By Dave Shedloski
The final stop on the West Coast for the PGA TOUR is one of the most popular on the entire schedule. The Genesis Open, the 15th event of the season, annually draws a tremendous field, and this year is no exception. Heading to revered Riviera Country Club are three of the world’s top four players — defending champion Dustin Johnson, No. 3 Jordan Spieth and No. 4 Justin Thomas — and six of the top 10 in the FedExCup standings: Johnson, Thomas, Brendan Steele, Chez Reavie, Pat Perez and Austin Cook.
Also in the field is No. 10 Rory McIlroy, an array of past champions including the likes of Phil Mickelson, Adam Scott, Ernie Els and Bubba Watson. And Tiger Woods, who grew up in nearby Cypress, California, and played in his first TOUR event at Riviera in 1992 as an amateur, is making his second start of the season, as he continues his comeback from a back injury. It’s his first appearance in the tournament since 2006.
The Genesis Open, which began in 1926 as the Los Angeles Open, is the seventh-oldest tournament on the PGA TOUR. Riviera opened in 1927 and first hosted the tournament in 1929. It also has welcomed the U.S. Open, PGA Championship and U.S. Amateur. The par-71 George C. Thomas design is a pure shot-making challenge measuring 7,322 yards because of its tight winding fairways and small greens.
CBS Sports on-course reporter and swing analyst Peter Kostis breaks down some of the key storylines this week.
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Tiger Woods, who has never won at Riviera, is back for his 11th start there and 12th in the tournament. Given what we’ve seen so far, how do you think he’ll do?
The first thing that comes to mind is that Riviera is a significantly less forgiving golf course than when he played at Torrey Pines. We don’t know if he’s fixed the driver problems we saw in San Diego or if he’s going to go mostly with 3-woods off the tee. We don’t know what his course of action will be. But this is going to be a sterner examination of his comeback, the sternest to date. And he never really has had good vibes at Riviera. So if he plays well there, that will really mean something. It’s going to be very interesting.
The guy who is probably the most dangerous is defending champion, Dustin Johnson, who is coming off a disappointing tie for second at Pebble Beach. He has two wins and seven top-10s at Riviera.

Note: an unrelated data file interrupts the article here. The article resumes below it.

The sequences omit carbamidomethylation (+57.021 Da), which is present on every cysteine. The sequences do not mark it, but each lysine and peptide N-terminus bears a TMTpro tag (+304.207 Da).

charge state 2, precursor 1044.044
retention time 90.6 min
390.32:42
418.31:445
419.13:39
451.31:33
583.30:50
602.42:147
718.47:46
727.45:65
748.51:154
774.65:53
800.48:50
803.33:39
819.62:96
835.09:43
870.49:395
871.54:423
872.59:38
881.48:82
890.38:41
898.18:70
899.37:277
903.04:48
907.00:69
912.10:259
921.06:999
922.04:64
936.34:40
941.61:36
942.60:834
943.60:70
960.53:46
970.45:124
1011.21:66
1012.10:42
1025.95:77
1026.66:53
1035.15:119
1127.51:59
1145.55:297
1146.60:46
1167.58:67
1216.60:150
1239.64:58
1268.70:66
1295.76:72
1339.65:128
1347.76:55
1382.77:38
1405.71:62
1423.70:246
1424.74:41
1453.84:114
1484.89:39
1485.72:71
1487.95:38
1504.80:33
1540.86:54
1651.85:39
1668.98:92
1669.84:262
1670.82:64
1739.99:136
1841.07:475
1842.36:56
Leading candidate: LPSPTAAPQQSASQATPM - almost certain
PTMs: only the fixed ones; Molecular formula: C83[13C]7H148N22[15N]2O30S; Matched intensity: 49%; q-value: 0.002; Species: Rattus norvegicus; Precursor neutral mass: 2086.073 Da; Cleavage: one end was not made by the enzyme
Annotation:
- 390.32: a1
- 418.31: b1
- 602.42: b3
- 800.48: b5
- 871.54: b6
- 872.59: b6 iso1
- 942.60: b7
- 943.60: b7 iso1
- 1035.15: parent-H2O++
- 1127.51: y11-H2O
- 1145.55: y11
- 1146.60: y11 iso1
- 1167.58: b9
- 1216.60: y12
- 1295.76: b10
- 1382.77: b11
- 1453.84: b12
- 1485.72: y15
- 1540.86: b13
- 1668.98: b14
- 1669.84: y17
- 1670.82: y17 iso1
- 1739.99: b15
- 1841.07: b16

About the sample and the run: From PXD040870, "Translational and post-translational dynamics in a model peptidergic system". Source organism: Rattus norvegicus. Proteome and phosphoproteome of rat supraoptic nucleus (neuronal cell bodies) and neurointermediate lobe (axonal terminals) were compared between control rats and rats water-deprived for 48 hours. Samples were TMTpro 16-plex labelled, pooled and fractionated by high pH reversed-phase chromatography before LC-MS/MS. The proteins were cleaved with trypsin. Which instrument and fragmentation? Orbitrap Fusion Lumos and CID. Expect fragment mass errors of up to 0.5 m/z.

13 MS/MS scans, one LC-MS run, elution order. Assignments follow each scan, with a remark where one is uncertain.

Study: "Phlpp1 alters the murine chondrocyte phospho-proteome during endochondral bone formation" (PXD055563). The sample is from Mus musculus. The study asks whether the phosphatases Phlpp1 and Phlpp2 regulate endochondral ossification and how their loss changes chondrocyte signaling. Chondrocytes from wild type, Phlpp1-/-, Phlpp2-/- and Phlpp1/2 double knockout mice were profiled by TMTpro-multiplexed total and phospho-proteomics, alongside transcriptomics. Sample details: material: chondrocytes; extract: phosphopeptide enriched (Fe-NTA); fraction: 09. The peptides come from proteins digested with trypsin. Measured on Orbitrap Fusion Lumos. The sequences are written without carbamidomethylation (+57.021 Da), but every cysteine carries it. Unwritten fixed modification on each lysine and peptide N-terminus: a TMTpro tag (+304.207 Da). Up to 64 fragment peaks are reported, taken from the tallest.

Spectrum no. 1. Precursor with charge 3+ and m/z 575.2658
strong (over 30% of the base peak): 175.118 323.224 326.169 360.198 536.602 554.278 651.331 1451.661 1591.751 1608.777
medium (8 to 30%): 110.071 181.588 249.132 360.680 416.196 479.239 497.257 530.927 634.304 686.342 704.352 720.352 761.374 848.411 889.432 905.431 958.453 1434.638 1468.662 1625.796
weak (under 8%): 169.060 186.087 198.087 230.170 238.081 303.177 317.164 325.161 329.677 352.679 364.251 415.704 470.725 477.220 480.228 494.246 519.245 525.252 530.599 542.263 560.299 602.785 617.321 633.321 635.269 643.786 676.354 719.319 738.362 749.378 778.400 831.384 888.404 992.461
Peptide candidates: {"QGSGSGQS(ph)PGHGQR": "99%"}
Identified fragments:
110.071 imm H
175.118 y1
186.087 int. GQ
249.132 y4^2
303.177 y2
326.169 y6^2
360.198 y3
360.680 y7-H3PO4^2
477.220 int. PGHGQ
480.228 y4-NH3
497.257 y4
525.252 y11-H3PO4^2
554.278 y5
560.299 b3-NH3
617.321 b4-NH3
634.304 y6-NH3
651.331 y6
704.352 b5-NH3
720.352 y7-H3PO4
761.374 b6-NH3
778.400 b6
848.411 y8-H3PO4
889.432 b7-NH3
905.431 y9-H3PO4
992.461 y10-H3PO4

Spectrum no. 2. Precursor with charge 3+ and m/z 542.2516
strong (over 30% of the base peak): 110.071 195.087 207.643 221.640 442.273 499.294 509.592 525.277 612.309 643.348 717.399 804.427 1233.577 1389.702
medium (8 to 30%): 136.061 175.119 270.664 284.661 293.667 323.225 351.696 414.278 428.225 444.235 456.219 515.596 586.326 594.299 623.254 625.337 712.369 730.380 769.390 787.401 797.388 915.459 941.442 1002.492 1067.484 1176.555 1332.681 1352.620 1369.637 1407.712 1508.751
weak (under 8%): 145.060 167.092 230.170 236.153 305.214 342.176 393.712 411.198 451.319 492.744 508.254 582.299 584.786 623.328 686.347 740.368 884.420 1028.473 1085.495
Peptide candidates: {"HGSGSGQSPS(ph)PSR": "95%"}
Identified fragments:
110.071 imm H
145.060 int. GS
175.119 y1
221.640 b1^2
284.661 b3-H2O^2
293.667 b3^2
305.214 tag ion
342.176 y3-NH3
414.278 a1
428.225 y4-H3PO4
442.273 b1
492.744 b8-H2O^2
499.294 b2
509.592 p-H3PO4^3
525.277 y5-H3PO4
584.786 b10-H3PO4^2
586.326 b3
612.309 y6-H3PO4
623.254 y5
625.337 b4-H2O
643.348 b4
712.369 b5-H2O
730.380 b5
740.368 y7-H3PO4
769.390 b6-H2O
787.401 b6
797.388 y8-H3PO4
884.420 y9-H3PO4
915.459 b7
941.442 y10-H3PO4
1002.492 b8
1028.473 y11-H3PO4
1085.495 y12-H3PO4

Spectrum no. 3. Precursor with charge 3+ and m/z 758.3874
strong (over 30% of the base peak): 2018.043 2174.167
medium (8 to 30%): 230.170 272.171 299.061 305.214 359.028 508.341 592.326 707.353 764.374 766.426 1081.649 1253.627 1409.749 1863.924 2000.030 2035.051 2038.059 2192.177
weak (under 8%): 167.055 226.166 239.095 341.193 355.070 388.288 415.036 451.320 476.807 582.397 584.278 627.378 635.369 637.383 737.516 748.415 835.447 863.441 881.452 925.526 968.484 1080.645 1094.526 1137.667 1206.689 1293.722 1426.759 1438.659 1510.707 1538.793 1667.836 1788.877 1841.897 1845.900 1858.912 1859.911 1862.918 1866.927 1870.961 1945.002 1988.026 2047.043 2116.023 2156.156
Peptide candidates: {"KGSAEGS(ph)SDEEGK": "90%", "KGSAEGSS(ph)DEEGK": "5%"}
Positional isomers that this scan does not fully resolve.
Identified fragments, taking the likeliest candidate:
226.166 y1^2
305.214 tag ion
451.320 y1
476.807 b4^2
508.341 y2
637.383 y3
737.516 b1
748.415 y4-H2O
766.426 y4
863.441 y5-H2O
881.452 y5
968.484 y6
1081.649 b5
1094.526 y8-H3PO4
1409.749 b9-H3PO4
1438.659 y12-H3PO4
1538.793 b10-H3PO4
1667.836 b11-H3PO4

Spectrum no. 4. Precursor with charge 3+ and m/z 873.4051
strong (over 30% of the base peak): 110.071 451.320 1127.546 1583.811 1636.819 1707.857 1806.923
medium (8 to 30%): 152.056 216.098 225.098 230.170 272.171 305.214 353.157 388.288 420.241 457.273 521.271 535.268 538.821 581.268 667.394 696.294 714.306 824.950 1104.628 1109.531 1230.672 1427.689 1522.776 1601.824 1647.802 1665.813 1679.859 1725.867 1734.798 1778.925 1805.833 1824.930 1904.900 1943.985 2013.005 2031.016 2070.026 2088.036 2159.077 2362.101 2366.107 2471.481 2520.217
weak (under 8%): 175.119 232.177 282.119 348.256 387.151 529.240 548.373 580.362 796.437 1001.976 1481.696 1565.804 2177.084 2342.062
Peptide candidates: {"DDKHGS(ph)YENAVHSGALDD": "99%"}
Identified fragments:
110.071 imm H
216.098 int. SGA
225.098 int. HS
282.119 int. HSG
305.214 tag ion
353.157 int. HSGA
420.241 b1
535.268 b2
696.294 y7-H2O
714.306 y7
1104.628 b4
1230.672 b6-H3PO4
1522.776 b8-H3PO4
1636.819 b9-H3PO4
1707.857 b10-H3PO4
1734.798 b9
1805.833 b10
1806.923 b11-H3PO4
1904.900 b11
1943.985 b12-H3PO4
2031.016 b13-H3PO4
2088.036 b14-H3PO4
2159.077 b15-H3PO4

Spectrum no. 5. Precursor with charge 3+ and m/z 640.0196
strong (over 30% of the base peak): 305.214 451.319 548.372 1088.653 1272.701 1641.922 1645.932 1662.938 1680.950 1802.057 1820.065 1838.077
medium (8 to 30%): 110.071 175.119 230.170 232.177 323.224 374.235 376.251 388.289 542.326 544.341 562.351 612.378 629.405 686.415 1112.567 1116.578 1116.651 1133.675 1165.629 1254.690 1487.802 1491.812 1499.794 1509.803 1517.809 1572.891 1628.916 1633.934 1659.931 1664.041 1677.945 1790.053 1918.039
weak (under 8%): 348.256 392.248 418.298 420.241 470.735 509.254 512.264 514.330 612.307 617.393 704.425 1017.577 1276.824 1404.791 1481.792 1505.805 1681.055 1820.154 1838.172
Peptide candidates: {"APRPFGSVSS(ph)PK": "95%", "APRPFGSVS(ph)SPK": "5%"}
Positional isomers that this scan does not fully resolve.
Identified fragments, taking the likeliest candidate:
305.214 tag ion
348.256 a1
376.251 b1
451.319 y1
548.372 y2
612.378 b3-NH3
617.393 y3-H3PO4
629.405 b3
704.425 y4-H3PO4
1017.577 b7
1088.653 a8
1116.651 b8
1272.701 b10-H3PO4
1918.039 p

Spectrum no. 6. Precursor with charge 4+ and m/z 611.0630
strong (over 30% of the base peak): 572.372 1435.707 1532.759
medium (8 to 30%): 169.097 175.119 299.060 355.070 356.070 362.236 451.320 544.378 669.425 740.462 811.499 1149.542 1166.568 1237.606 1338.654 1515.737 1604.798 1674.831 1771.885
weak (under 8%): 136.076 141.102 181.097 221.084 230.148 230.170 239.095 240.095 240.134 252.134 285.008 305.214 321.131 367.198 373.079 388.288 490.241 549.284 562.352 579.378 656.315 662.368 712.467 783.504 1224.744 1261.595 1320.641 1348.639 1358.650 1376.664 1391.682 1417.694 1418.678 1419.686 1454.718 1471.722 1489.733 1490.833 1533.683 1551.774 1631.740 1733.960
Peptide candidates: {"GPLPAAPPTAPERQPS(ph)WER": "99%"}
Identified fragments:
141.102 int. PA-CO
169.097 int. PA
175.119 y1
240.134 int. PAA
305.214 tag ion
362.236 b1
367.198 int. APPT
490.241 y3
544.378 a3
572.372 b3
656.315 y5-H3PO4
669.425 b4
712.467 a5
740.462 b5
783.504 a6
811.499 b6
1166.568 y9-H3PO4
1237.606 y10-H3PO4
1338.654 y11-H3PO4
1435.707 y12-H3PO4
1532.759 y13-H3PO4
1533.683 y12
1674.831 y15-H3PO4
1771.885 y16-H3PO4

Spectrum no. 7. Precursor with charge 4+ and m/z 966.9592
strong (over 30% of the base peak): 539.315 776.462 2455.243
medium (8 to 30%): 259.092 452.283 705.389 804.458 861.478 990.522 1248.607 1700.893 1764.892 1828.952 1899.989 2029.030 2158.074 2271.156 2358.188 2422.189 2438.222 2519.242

He’s healthy, and he’s motivated, and he clearly loves Riviera. He looks like he’s still a little rusty at the start of the year, because he hasn’t played a lot of competitive golf. But he has a lot of confidence, and he’s clearly the guy to beat wherever he plays. We know how well he drives it, but his wedges are now really good, and he’s putting it well.
Other than his putting, Rory McIlroy looked good at Pebble Beach. Assess his progress in the new year.
He is going to be in for a really good year. His putting has looked markedly better. He’s working hard at it. That said, I don’t think it’s instinctive yet. He’s still a bit too mechanical. He wants to release the putter, but it looks like he’s trying to release it instead of just letting it happen. That’s only going to be cured with more play. He’s got to stay patient, because he’s still playing his way into shape.
How special is Riviera on the PGA TOUR schedule? The place is cool. What makes it such a great test?
It’s an iconic golf course, and I don’t use that word lightly. I’m a huge fan of what it is, a great test of golf with small greens. Golf courses, like Pebble Beach or Spyglass last week or Riviera this week, that aren’t 7,500 yards long are genius golf course designs. They are brilliant in their architecture, and the examination they present to players is complete. They withstand the battle against equipment and the golf ball. You don’t need overly long golf courses to test today’s players. When you simply answer how far guys are hitting it by making courses longer, the more they’re going to figure out how to hit it farther. So look at Riviera for its brilliance. You have to think and strategize your way around as well as hit good golf shots. And that’s enough.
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Give us a favorite and a dark horse for this week.
Well, you’re looking at a ball-striker’s place, so you have to like DJ (Dustin Johnson). Paul Casey is a solid ball striker, and he finished second there three years ago. My dark horse in Chez Reavie, who has been close lately. And what is his game? He is very much about ball-striking, playing to positions. That is exactly what you need at Riviera.
Journalist and author David Shedloski of Columbus, Ohio, has been covering golf since 1986, first as a daily newspaper reporter and later as a freelance writer for various magazines and Internet outlets. A winner of 23 national writing awards, including 20 for golf coverage, Shedloski is currently a contributing writer for Golf World and GolfDigest.com and serves as editorial director for The Memorial, the official magazine of the Memorial Tournament in Dublin, Ohio. He is the author of five books and has contributed to three others, including the second edition of “Golf For Dummies,” with Gary McCord. His last book was a collaboration with Arnold Palmer for his final autobiography, “A Life Well Played,” published in 2016. He’s a fan of all Cleveland professional sports teams, the poor fellow.